- After Care
How do you place a double-lumen endotracheal tube?
Double-lumen tubes (DLTs) are the most preferred endotracheal tubes to provide independent ventilation for each lung. Intubation through this tube allows for selective ventilation of only one lung.
The DLT comprises two parallel lumens or passages called the tracheal and bronchial lumen. While placing it past the vocal cords into the trachea (windpipe), the shorter tracheal lumen will terminate in the trachea. The second, longer lumen will extend into either the left or right main bronchus (left or right lung).
There are two types of DLTs. There is a right-sided DLT for the right lung and left-sided DLT for the left lung.
The placement of a DLT is generally performed by an anesthetist in the following manner
- The anesthetist will administer general anesthesia to make you numb and sleep throughout the procedure. If you are unfit for anesthesia, you will be given sedatives to make you sleep.
- An instrument known as a laryngoscope will be inserted into the mouth to visualize your larynx (voice box) and vocal cords.
- The laryngoscope will be used as a guide to correctly insert the DLT past the vocal cords into your windpipe on either the right or left side. The windpipe is the part of your airway that is connected to your lungs.
- Your doctor may still need to check if the tube has been placed correctly. To confirm this, they will listen to your breathing with a stethoscope.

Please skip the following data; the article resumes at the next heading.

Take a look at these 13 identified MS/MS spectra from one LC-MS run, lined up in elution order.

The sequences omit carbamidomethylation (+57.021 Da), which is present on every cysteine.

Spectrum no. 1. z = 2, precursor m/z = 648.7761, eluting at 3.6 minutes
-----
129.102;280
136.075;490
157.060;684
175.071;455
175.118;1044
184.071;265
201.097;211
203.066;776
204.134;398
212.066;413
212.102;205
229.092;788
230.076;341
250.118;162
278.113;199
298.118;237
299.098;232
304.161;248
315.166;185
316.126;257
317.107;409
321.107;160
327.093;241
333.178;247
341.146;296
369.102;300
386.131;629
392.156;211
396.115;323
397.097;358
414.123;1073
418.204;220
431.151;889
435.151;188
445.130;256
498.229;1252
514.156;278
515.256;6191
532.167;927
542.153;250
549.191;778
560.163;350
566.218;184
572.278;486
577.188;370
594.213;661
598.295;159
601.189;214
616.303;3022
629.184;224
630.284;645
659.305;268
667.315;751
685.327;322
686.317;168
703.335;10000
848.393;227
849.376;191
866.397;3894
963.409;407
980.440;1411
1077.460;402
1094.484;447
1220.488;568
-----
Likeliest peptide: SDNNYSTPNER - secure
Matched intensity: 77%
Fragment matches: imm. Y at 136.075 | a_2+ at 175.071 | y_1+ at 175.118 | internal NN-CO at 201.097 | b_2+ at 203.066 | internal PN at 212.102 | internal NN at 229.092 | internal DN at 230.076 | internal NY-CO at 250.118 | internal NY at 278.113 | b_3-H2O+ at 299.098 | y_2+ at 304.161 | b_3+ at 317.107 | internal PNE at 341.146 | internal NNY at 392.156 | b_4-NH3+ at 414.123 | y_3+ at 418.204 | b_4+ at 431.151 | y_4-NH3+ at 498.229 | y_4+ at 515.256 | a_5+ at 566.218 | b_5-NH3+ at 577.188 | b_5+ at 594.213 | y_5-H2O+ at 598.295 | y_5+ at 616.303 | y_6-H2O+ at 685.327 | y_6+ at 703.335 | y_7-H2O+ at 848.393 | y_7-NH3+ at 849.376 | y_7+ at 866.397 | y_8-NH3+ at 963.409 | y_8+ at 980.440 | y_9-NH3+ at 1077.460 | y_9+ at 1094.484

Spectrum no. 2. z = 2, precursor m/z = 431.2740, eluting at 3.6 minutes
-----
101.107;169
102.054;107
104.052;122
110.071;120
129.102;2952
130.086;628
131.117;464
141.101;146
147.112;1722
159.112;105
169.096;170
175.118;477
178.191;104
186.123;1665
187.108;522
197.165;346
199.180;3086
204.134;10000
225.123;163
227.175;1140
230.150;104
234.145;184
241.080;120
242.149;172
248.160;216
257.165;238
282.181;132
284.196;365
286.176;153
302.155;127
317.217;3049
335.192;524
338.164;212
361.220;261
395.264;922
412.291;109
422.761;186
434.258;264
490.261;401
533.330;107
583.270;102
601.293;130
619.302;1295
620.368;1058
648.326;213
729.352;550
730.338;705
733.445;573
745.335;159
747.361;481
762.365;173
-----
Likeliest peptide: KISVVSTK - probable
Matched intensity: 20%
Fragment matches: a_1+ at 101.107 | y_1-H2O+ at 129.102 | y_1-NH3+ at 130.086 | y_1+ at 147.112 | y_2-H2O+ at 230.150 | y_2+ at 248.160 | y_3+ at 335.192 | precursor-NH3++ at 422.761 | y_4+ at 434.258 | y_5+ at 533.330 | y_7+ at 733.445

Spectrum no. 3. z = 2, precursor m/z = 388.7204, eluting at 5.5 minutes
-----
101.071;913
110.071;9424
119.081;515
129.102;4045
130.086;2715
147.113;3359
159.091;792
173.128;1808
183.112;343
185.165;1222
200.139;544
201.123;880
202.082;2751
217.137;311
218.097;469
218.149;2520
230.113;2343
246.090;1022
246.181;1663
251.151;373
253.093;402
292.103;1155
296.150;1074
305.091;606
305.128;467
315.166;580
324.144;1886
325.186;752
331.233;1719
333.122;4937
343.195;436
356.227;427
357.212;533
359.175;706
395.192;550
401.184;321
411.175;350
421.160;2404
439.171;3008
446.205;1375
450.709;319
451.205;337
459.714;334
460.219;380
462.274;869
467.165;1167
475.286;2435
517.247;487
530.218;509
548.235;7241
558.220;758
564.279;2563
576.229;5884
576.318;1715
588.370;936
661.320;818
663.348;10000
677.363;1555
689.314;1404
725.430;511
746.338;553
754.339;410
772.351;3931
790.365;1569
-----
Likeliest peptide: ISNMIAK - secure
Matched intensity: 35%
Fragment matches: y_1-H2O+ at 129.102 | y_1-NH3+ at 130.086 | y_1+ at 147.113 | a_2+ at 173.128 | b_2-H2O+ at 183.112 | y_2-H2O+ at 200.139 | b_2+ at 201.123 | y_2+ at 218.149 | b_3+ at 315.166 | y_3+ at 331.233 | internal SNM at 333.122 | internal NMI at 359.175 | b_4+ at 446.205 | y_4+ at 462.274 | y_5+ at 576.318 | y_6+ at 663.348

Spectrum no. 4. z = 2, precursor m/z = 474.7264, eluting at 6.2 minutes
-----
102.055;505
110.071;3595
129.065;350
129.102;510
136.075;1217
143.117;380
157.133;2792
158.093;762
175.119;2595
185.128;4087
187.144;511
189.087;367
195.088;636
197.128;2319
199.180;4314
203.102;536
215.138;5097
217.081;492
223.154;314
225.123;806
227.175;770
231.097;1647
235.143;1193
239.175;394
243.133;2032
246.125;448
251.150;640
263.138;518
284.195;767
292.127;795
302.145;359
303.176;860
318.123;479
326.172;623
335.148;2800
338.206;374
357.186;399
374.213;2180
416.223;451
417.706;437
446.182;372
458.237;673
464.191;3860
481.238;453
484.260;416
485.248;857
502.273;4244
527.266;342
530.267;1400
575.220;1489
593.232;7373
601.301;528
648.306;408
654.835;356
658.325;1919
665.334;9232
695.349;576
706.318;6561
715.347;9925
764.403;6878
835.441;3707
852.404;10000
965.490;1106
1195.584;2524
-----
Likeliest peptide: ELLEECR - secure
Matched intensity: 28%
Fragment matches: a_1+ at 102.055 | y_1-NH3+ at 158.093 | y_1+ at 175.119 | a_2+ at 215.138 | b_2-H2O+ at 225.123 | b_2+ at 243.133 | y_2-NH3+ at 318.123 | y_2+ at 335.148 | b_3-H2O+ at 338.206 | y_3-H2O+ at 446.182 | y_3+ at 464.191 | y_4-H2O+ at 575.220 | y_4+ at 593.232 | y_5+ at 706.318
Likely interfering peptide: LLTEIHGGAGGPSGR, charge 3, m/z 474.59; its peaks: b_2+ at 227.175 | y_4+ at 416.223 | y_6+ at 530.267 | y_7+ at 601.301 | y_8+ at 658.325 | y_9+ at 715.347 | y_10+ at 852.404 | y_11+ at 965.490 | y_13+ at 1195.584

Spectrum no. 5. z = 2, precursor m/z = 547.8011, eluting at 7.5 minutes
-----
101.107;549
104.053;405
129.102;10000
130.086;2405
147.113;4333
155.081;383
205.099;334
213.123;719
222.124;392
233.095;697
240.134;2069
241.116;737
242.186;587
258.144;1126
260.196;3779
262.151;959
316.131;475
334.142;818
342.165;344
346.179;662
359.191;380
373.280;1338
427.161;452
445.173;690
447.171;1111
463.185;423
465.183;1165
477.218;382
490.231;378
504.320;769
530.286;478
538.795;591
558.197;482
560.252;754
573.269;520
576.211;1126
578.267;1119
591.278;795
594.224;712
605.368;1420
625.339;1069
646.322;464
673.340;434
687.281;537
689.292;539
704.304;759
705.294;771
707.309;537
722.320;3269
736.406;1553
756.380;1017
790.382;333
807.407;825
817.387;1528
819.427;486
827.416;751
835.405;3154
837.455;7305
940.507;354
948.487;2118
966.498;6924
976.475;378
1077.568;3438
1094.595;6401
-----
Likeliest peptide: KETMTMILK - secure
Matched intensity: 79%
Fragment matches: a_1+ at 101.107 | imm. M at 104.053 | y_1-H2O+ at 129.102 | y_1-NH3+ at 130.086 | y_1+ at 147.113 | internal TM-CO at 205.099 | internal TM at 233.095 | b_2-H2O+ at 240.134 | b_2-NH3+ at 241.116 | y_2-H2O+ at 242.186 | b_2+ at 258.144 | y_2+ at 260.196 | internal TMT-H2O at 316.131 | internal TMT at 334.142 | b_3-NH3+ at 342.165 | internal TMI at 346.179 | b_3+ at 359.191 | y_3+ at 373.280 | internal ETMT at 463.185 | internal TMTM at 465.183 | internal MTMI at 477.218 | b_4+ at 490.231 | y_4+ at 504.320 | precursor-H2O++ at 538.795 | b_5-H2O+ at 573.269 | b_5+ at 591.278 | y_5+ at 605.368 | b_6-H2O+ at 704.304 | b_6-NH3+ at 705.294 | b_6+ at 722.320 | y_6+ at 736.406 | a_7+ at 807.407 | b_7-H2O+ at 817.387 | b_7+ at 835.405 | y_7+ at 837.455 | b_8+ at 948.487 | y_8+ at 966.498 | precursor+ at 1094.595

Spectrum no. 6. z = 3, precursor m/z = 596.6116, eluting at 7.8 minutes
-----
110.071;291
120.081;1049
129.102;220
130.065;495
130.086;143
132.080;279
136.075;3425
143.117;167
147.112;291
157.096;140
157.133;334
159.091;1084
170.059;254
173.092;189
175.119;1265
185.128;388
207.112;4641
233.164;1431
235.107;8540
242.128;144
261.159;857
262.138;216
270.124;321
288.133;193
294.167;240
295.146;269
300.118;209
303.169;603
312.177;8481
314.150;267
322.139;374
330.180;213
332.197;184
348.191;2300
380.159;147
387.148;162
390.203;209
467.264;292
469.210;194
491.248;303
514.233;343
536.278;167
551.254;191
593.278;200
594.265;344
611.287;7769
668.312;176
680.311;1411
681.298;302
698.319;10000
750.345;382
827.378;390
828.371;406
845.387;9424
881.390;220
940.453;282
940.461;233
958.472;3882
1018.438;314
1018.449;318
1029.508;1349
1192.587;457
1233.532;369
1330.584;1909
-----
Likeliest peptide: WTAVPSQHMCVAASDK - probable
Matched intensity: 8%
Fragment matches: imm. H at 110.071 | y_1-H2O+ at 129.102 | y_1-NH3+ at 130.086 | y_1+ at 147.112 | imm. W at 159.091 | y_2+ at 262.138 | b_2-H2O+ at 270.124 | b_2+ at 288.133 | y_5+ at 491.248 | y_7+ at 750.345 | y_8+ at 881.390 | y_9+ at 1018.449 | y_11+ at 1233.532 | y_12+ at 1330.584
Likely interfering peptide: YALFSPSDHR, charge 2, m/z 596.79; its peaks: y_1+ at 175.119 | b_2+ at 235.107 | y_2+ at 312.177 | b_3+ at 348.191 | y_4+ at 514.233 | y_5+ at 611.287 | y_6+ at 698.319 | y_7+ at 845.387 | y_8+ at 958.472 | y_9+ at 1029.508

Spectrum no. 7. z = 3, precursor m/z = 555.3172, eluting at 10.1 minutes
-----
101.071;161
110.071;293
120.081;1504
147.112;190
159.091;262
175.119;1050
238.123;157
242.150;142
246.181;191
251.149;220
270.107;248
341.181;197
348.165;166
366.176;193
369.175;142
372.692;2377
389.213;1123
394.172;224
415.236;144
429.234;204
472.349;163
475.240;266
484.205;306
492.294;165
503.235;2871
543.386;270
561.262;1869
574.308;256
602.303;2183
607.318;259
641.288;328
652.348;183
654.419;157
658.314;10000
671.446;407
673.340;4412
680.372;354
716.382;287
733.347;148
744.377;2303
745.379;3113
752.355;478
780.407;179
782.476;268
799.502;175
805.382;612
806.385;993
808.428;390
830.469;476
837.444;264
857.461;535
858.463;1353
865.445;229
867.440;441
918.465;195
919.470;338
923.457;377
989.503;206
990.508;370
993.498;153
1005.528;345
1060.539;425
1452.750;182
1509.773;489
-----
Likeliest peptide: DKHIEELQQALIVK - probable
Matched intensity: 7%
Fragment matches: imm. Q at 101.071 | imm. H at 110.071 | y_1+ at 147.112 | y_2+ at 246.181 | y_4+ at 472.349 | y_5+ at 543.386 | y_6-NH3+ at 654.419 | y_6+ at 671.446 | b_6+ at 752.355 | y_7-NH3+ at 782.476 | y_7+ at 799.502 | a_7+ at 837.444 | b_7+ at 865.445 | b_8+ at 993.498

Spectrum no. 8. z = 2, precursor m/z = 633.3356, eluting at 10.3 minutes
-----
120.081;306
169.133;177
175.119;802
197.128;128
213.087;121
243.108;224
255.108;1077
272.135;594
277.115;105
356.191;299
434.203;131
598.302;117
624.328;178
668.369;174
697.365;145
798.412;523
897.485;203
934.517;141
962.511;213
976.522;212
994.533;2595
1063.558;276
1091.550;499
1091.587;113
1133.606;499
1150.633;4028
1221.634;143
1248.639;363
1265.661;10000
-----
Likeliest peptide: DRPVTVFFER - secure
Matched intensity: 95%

- The DLT will then be connected to the ventilator.
When is a double-lumen endotracheal tube needed?
A double-lumen tube (DLT) is indicated for surgeries or procedures requiring the isolation of one lung from the other lung during surgeries. It is needed
- To prevent damage or contamination of the healthy lung
- To prevent oozing of pus from a lung abscess
- To control the distribution of ventilation
- In severe unilateral lung diseases, such as when there is a major cyst or bulla
What makes you unfit for intubation with a double-lumen endotracheal tube?
A double-lumen tube (DLT) has a larger size and more complex design than a single-lumen tube (SLT). Hence, intubation with a DLT can be a challenge. The doctor will avoid placing a DLT if you have
- A difficult airway
- A tracheal constriction (narrowing)
- Limited mouth opening
What happens after the insertion of the double-lumen endotracheal tube?
The doctor will check the double-lumen tube (DLT) daily to confirm that it is still in place. They may order daily chest X-rays to confirm its placement.
Your respiratory sounds and breathing rate will also be checked.
They may be replaced daily with a new tube and with a single-lumen tube (SLT), if needed.
What are the risks of using a double-lumen endotracheal tube?
Just like endotracheal intubation with a single-lumen tube (SLT), placement of a double-lumen tube (DLT) also carries the risk of a few complications such as
- Airway rupture
- Injury to the tongue, lips and teeth (from laryngoscopy)
- Hypoxemia (low blood oxygen level) due to tube malposition or displacement
- Tube obstruction from secretions or blood
- Tension pneumothorax (entrapment of air between the lungs and chest wall)
- Cross-contamination of the lung contents
- Interference with surgical procedures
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